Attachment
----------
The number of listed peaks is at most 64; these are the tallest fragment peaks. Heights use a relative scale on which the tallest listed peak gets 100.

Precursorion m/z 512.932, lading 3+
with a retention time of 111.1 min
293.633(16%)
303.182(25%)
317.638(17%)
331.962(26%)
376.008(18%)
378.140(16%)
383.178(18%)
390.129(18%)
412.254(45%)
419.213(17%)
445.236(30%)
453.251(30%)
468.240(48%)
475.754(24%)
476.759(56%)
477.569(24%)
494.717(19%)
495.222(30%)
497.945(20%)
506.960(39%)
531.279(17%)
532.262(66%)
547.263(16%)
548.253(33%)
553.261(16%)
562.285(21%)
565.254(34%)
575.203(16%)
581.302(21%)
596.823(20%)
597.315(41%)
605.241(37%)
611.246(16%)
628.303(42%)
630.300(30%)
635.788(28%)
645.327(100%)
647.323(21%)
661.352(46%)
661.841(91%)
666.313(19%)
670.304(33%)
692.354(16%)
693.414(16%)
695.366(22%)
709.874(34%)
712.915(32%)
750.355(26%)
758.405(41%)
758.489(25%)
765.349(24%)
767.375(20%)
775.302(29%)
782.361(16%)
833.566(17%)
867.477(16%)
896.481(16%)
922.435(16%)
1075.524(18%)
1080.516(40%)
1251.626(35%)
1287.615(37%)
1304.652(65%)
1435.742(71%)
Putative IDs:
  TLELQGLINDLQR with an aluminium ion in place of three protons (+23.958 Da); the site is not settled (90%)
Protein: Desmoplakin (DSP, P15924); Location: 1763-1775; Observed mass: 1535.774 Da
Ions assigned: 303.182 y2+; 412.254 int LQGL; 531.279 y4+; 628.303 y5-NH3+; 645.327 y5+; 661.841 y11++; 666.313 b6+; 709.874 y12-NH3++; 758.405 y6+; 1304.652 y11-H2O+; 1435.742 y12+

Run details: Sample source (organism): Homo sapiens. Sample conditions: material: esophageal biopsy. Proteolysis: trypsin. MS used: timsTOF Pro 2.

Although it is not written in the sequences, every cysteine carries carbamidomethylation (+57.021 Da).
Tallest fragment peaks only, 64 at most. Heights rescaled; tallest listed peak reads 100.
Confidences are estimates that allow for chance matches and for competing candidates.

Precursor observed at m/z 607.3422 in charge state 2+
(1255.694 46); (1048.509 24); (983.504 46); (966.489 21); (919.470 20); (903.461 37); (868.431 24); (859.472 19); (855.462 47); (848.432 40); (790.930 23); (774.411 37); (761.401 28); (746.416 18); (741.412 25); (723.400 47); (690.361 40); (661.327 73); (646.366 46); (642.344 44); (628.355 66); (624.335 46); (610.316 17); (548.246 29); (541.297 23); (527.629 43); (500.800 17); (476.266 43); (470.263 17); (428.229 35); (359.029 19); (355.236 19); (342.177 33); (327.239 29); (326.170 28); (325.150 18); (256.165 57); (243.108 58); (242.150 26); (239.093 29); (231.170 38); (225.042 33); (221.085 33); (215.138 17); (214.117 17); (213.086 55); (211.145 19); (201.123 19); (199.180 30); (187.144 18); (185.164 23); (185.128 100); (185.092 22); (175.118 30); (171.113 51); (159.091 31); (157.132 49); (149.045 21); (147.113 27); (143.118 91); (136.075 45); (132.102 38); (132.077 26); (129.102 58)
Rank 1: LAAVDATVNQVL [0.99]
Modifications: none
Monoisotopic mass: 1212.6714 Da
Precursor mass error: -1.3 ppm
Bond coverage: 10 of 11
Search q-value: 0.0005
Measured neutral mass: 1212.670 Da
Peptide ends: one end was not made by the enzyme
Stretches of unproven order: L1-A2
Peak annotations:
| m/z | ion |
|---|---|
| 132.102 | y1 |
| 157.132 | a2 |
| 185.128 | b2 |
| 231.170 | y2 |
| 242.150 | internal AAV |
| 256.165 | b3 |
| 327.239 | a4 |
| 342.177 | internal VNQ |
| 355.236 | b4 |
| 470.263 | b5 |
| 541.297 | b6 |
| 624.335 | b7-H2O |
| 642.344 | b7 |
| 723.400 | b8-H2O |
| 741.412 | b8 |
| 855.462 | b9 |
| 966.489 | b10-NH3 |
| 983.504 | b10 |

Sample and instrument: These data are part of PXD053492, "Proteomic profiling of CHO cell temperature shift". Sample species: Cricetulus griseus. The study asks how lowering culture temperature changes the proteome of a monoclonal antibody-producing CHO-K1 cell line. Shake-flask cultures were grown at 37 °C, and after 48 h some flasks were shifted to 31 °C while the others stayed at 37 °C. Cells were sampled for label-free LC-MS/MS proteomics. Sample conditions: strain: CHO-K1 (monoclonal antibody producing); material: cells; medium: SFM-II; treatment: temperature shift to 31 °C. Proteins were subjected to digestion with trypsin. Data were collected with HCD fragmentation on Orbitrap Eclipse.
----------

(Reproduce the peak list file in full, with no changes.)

The number of listed peaks is at most 64; these are the tallest fragment peaks. Heights use a relative scale on which the tallest listed peak gets 100.

Precursorion m/z 512.932, lading 3+
with a retention time of 111.1 min
293.633(16%)
303.182(25%)
317.638(17%)
331.962(26%)
376.008(18%)
378.140(16%)
383.178(18%)
390.129(18%)
412.254(45%)
419.213(17%)
445.236(30%)
453.251(30%)
468.240(48%)
475.754(24%)
476.759(56%)
477.569(24%)
494.717(19%)
495.222(30%)
497.945(20%)
506.960(39%)
531.279(17%)
532.262(66%)
547.263(16%)
548.253(33%)
553.261(16%)
562.285(21%)
565.254(34%)
575.203(16%)
581.302(21%)
596.823(20%)
597.315(41%)
605.241(37%)
611.246(16%)
628.303(42%)
630.300(30%)
635.788(28%)
645.327(100%)
647.323(21%)
661.352(46%)
661.841(91%)
666.313(19%)
670.304(33%)
692.354(16%)
693.414(16%)
695.366(22%)
709.874(34%)
712.915(32%)
750.355(26%)
758.405(41%)
758.489(25%)
765.349(24%)
767.375(20%)
775.302(29%)
782.361(16%)
833.566(17%)
867.477(16%)
896.481(16%)
922.435(16%)
1075.524(18%)
1080.516(40%)
1251.626(35%)
1287.615(37%)
1304.652(65%)
1435.742(71%)
Putative IDs:
  TLELQGLINDLQR with an aluminium ion in place of three protons (+23.958 Da); the site is not settled (90%)
Protein: Desmoplakin (DSP, P15924); Location: 1763-1775; Observed mass: 1535.774 Da
Ions assigned: 303.182 y2+; 412.254 int LQGL; 531.279 y4+; 628.303 y5-NH3+; 645.327 y5+; 661.841 y11++; 666.313 b6+; 709.874 y12-NH3++; 758.405 y6+; 1304.652 y11-H2O+; 1435.742 y12+

Run details: Sample source (organism): Homo sapiens. Sample conditions: material: esophageal biopsy. Proteolysis: trypsin. MS used: timsTOF Pro 2.

Although it is not written in the sequences, every cysteine carries carbamidomethylation (+57.021 Da).
Tallest fragment peaks only, 64 at most. Heights rescaled; tallest listed peak reads 100.
Confidences are estimates that allow for chance matches and for competing candidates.

Precursor observed at m/z 607.3422 in charge state 2+
(1255.694 46); (1048.509 24); (983.504 46); (966.489 21); (919.470 20); (903.461 37); (868.431 24); (859.472 19); (855.462 47); (848.432 40); (790.930 23); (774.411 37); (761.401 28); (746.416 18); (741.412 25); (723.400 47); (690.361 40); (661.327 73); (646.366 46); (642.344 44); (628.355 66); (624.335 46); (610.316 17); (548.246 29); (541.297 23); (527.629 43); (500.800 17); (476.266 43); (470.263 17); (428.229 35); (359.029 19); (355.236 19); (342.177 33); (327.239 29); (326.170 28); (325.150 18); (256.165 57); (243.108 58); (242.150 26); (239.093 29); (231.170 38); (225.042 33); (221.085 33); (215.138 17); (214.117 17); (213.086 55); (211.145 19); (201.123 19); (199.180 30); (187.144 18); (185.164 23); (185.128 100); (185.092 22); (175.118 30); (171.113 51); (159.091 31); (157.132 49); (149.045 21); (147.113 27); (143.118 91); (136.075 45); (132.102 38); (132.077 26); (129.102 58)
Rank 1: LAAVDATVNQVL [0.99]
Modifications: none
Monoisotopic mass: 1212.6714 Da
Precursor mass error: -1.3 ppm
Bond coverage: 10 of 11
Search q-value: 0.0005
Measured neutral mass: 1212.670 Da
Peptide ends: one end was not made by the enzyme
Stretches of unproven order: L1-A2
Peak annotations:
| m/z | ion |
|---|---|
| 132.102 | y1 |
| 157.132 | a2 |
| 185.128 | b2 |
| 231.170 | y2 |
| 242.150 | internal AAV |
| 256.165 | b3 |
| 327.239 | a4 |
| 342.177 | internal VNQ |
| 355.236 | b4 |
| 470.263 | b5 |
| 541.297 | b6 |
| 624.335 | b7-H2O |
| 642.344 | b7 |
| 723.400 | b8-H2O |
| 741.412 | b8 |
| 855.462 | b9 |
| 966.489 | b10-NH3 |
| 983.504 | b10 |

Sample and instrument: These data are part of PXD053492, "Proteomic profiling of CHO cell temperature shift". Sample species: Cricetulus griseus. The study asks how lowering culture temperature changes the proteome of a monoclonal antibody-producing CHO-K1 cell line. Shake-flask cultures were grown at 37 °C, and after 48 h some flasks were shifted to 31 °C while the others stayed at 37 °C. Cells were sampled for label-free LC-MS/MS proteomics. Sample conditions: strain: CHO-K1 (monoclonal antibody producing); material: cells; medium: SFM-II; treatment: temperature shift to 31 °C. Proteins were subjected to digestion with trypsin. Data were collected with HCD fragmentation on Orbitrap Eclipse.